I dont think we need to go to so much trouble for enchantments:
1 take bar of steel
2 magnetise using electric coils/other magnet (you get the idea)
3 permanent magnet
1 take normal sword
2 enchant using acrane ritual
3 sword with dangerous, life taking field around it.
First example is a verifiable physical process which produces a permanent effect, second one is a magical process which produces a permanent effect.
We could also consider the halflives of various radioactive compounds. 28000 years is a long time for a sword to become half as effective as when it was originally created in the magical forge.
So an enchantment could be a sort of irradiation process or magnetisation process. In one case, the magical effects would gradually weaken, but for human timescales, they would seem eternal. Magic could affect an until-now unheard-of fundamental particle, which would decay and release magical energy. Go to Comment
Through her time studying her captors and their ability to somehow trump her every escape attempt, Ashla has learned how to adapt to and manipulate her "suitors." Over time, through each successive chief she has slowly and methodically bent them to her will and has changed their entire culture. Using this technique she had them finally convinced that she was there of her own free will. She has them build her a ship and uses it to depart the island. She soon hits the "Ashla the Discarded" scenerio and returns to the island and continues to shape it in her vision.
Is it bad that I can't stop thinking of this sub? She would probably resort to piracy at this point. Turns them into raiders of human villages. Both killing off her human "captors" while also exacting a revenge on the human race in general. She would probably take even more risks and probably pretty brutal to any human ships while probably ignoring or allowing safe passage to any other race. Would impact the rest of the world to a point with the unsafe trade routes to humans putting them at a disadvantage. Of course she would return to the sea...wouldn't she? Where no where else that she can call home, she has the sense of freedom and memory of how it used to be. Go to Comment
I agree with Scras's comment. The idea of a single wife for all the chieftens and then doing this throughout many lifetimes is an awesome idea. My imagination can't even come up with what she may be able to accomplish over that time, which is what prompted my humble addition. Go to Comment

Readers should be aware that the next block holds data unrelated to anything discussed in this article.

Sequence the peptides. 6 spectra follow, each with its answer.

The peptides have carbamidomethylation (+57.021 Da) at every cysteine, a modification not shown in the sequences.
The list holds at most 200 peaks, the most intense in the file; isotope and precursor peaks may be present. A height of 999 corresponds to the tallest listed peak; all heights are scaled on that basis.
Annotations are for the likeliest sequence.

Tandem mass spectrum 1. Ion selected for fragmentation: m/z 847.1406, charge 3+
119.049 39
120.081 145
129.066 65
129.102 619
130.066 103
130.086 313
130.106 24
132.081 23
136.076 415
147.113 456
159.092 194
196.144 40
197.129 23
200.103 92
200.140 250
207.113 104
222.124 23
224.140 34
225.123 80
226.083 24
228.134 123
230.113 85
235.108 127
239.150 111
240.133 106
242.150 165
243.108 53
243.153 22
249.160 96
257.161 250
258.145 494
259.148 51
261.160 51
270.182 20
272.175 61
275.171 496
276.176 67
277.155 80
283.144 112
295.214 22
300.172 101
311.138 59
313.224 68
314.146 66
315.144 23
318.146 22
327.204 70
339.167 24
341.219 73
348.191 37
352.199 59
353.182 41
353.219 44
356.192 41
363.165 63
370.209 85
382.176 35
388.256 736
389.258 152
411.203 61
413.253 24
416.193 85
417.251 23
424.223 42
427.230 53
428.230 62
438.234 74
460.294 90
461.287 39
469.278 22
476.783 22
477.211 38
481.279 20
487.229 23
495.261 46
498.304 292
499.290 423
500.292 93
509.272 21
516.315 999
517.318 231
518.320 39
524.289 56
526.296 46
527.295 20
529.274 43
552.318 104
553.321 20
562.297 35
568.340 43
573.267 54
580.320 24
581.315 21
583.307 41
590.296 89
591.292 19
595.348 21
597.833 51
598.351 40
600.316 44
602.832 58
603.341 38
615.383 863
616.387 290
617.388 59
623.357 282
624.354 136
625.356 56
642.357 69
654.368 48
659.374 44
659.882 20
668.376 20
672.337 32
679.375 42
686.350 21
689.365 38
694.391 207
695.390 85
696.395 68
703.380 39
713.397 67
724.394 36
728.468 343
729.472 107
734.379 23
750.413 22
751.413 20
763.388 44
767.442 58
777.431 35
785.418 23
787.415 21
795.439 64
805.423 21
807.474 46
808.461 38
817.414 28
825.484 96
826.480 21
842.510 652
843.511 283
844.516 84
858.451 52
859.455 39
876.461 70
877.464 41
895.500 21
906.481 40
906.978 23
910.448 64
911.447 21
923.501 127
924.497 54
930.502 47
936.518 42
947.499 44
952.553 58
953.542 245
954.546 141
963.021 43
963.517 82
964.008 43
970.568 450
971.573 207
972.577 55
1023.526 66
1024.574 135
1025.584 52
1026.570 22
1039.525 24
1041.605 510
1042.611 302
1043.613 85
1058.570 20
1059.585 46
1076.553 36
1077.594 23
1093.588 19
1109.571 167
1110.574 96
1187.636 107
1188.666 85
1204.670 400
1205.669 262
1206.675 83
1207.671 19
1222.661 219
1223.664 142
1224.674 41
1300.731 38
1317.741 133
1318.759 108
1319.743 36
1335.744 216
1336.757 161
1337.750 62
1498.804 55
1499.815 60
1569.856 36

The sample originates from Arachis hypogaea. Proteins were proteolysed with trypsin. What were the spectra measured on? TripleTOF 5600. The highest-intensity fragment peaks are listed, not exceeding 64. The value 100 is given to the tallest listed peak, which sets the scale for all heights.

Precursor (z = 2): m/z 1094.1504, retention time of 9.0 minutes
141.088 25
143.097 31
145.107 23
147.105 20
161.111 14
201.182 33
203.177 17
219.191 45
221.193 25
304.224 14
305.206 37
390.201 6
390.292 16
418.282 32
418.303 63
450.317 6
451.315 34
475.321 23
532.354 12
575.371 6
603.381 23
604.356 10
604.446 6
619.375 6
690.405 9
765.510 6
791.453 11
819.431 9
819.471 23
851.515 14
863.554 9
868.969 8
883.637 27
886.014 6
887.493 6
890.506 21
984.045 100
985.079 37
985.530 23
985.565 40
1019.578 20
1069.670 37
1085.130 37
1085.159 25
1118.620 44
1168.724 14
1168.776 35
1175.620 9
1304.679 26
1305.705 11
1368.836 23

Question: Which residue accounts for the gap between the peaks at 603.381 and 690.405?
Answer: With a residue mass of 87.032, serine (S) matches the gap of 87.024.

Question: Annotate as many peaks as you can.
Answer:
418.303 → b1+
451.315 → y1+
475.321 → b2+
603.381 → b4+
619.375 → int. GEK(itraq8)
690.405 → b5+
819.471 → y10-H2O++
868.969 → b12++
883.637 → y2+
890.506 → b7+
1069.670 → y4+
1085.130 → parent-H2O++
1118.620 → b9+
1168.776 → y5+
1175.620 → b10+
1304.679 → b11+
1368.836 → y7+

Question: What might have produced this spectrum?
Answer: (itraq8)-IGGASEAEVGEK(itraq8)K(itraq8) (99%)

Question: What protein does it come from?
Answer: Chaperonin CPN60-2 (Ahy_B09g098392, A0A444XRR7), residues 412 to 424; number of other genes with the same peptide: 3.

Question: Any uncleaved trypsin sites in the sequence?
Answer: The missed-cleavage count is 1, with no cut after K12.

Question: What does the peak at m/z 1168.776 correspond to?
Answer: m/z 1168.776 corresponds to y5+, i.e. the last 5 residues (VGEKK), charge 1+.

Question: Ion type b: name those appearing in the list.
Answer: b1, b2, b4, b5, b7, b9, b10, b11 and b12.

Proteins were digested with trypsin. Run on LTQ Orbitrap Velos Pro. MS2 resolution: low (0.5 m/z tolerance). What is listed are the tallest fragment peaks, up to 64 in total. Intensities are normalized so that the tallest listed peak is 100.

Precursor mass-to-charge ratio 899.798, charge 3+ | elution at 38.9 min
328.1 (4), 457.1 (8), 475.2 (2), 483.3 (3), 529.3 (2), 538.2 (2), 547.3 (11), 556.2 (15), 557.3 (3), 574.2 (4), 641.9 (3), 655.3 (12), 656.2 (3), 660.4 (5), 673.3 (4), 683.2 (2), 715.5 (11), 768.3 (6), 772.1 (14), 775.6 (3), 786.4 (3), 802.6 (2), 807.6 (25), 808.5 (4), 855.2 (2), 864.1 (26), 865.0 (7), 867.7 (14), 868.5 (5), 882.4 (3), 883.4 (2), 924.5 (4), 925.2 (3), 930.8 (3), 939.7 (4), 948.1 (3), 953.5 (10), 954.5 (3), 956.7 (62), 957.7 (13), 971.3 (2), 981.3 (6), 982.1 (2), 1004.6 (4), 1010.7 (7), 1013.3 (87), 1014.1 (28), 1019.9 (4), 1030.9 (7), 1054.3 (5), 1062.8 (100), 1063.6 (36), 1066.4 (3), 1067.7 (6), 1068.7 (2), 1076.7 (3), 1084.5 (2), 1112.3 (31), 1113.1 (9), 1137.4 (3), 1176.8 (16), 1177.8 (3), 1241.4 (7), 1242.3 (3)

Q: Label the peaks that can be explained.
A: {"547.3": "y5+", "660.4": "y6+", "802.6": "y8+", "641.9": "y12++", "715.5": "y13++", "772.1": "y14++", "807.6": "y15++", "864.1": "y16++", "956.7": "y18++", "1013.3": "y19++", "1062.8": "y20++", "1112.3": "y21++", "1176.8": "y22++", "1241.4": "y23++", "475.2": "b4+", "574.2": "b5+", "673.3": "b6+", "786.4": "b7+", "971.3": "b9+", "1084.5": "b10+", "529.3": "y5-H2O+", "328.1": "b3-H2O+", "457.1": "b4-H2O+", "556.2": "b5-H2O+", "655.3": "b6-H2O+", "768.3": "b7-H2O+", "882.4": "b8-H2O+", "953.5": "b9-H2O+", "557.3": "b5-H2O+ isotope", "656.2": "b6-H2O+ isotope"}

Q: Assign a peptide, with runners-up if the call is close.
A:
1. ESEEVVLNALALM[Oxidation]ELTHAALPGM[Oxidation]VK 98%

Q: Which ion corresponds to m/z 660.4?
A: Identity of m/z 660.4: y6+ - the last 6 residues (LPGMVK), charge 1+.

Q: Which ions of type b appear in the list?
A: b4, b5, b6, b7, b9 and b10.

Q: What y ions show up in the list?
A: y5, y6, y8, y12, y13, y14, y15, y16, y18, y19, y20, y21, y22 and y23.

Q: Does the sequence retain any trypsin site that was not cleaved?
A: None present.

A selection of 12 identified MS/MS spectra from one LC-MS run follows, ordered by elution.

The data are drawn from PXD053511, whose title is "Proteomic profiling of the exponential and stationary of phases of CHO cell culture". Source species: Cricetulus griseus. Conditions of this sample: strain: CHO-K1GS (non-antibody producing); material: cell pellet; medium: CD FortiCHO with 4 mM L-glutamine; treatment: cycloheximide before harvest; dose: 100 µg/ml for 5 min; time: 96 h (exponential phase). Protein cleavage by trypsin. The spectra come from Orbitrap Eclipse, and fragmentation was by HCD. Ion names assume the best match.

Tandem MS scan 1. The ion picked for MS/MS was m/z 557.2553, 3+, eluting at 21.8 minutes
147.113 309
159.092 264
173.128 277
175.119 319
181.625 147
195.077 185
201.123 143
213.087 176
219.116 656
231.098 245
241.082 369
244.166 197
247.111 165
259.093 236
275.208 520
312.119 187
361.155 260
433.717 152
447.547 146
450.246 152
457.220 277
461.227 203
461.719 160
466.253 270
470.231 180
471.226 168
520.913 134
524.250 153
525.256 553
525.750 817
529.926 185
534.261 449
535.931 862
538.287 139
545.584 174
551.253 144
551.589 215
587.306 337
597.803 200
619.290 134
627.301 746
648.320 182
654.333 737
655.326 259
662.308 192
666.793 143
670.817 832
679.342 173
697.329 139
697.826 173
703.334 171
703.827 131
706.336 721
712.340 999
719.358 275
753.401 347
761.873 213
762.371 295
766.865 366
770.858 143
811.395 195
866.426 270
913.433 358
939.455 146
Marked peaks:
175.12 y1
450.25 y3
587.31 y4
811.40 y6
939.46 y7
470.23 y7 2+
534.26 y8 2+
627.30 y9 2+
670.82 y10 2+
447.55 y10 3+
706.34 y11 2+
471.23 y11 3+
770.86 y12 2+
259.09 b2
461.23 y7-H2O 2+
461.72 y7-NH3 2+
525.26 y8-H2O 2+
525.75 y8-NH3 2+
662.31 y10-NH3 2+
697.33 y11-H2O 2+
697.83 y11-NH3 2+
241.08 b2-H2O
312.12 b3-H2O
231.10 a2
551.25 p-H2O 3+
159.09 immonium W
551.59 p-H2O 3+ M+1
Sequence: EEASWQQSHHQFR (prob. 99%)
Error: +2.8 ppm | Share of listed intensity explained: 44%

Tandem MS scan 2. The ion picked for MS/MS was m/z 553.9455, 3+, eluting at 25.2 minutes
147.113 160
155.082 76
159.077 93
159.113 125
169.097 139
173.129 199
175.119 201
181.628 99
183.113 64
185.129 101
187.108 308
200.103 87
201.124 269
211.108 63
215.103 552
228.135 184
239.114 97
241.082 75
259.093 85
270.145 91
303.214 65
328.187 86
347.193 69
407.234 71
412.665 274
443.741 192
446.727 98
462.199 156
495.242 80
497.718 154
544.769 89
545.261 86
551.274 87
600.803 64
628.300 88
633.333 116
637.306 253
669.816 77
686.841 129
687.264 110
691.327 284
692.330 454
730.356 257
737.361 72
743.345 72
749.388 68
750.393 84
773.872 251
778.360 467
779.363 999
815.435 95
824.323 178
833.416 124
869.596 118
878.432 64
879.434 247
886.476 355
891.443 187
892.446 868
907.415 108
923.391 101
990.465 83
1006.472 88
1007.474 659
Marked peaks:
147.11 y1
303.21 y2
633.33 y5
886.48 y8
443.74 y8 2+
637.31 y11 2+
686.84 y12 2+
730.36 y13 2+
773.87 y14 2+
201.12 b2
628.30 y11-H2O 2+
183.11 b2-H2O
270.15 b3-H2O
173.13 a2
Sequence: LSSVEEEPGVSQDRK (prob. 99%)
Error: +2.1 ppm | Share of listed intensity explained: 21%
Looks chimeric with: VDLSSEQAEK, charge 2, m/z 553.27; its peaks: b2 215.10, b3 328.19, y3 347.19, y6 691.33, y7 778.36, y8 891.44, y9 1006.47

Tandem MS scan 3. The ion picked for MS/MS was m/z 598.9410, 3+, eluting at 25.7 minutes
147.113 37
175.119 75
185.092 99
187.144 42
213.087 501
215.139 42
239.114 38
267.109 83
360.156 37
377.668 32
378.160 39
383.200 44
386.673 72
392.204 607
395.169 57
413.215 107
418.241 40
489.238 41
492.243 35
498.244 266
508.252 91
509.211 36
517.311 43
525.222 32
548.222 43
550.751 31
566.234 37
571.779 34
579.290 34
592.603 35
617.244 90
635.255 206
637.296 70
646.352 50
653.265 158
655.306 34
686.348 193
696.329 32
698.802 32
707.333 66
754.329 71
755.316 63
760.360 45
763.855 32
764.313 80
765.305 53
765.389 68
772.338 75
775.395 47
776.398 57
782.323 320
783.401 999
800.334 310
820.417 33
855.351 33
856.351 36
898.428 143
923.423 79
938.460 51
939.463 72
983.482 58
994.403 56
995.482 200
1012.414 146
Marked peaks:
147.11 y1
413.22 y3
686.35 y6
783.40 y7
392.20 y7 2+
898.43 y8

Wow. I absolutely love it because I happen to have an interest in geneology and tracing bloodlines in a game setting. The idea of a lone elf serving as the wife of a tribe through the current chieftan is superb. It is both touching in it's ability to evoke a certain sentimentality and brutal in it's treatment of a single person. Go to Comment
Yup, those elven lasses are made for life! Eh, lives!
What else does have a 500-year warranty?
In a campaign of mine, it was quite common for nobles to have elven courtesans give birth to their children, as most of the offspring show signs of the elven talent for magic, and enjoy a long life. Go to Comment
The proud and independent elf maiden, forced into quite a different mold by the vagaries of Fate.
An interesting character, she could pose a variety of dilemmas for adventurers, depending on how the GM wanted to incorporate her into a campaign. If encountered while the is the "All-mother" of the tribe, many groups would hope to rescue her: Her refusal to cooperate with the violence that most adventurers rely upon might come as a frustrating surprise to them.
What happens after the leaves the islands could be even more sad, depending on her people's reaction to her return. I could picture her becoming a victim of her own success: She returns to her people, bitter and victimized. Once there she draws upon her vast experience of humanity to counsel withdrawal and isolation, but once those Elvish leaders who are most isolationist gain power, they reject her as "tainted" by her centuries of dwelling among humans.
On a side note: The islanders would need to practice strict exogamy (marriage/mating outside their own tribe) or would soon face the consequences of inbreeding, as Ashala's myriad descendants became common within the population. Go to Comment
Just watched Dawn of the Dead so I had some good mental pictures of the island.
Can the zombie bodies be used as nutrients for the trees? With the quick growing I would think that there would be some experimentation with their shapes over the years. Perhaps created some intertwined trees, good bends, etc for use in religion, buildings etc. Might not want to be too obvious with the uniquely shaped trees as more questions on their creation would be asked than they would probably want...but I am sure, for the right price, things may have been done.
Also thought about the possibility of placing an iron rod (or some other metal) inside it and let the tree grow around it making it even stronger. Not sure if the magic of the tree would allow that, but would be interesting.
I love subs that describe how magic interacts with society and its development, the consequences of spells on a large scale (beyond 'u pwn teh orkz') and the synchronous development of magic and tech. The iron rod idea is pure genius, too. Go to Comment
"...The people of the Dalaben Fens have a custom heretical to our superior Zodashan faith, in which they place their dead upon the grass roofs of their stilt-houses. It is said that they do this because they used to bury their dead before the great Judgement, in which their home became the swamp which it is today."-Sir Edrosh Metorva, "The Barbarian Lands of the East, Volume X."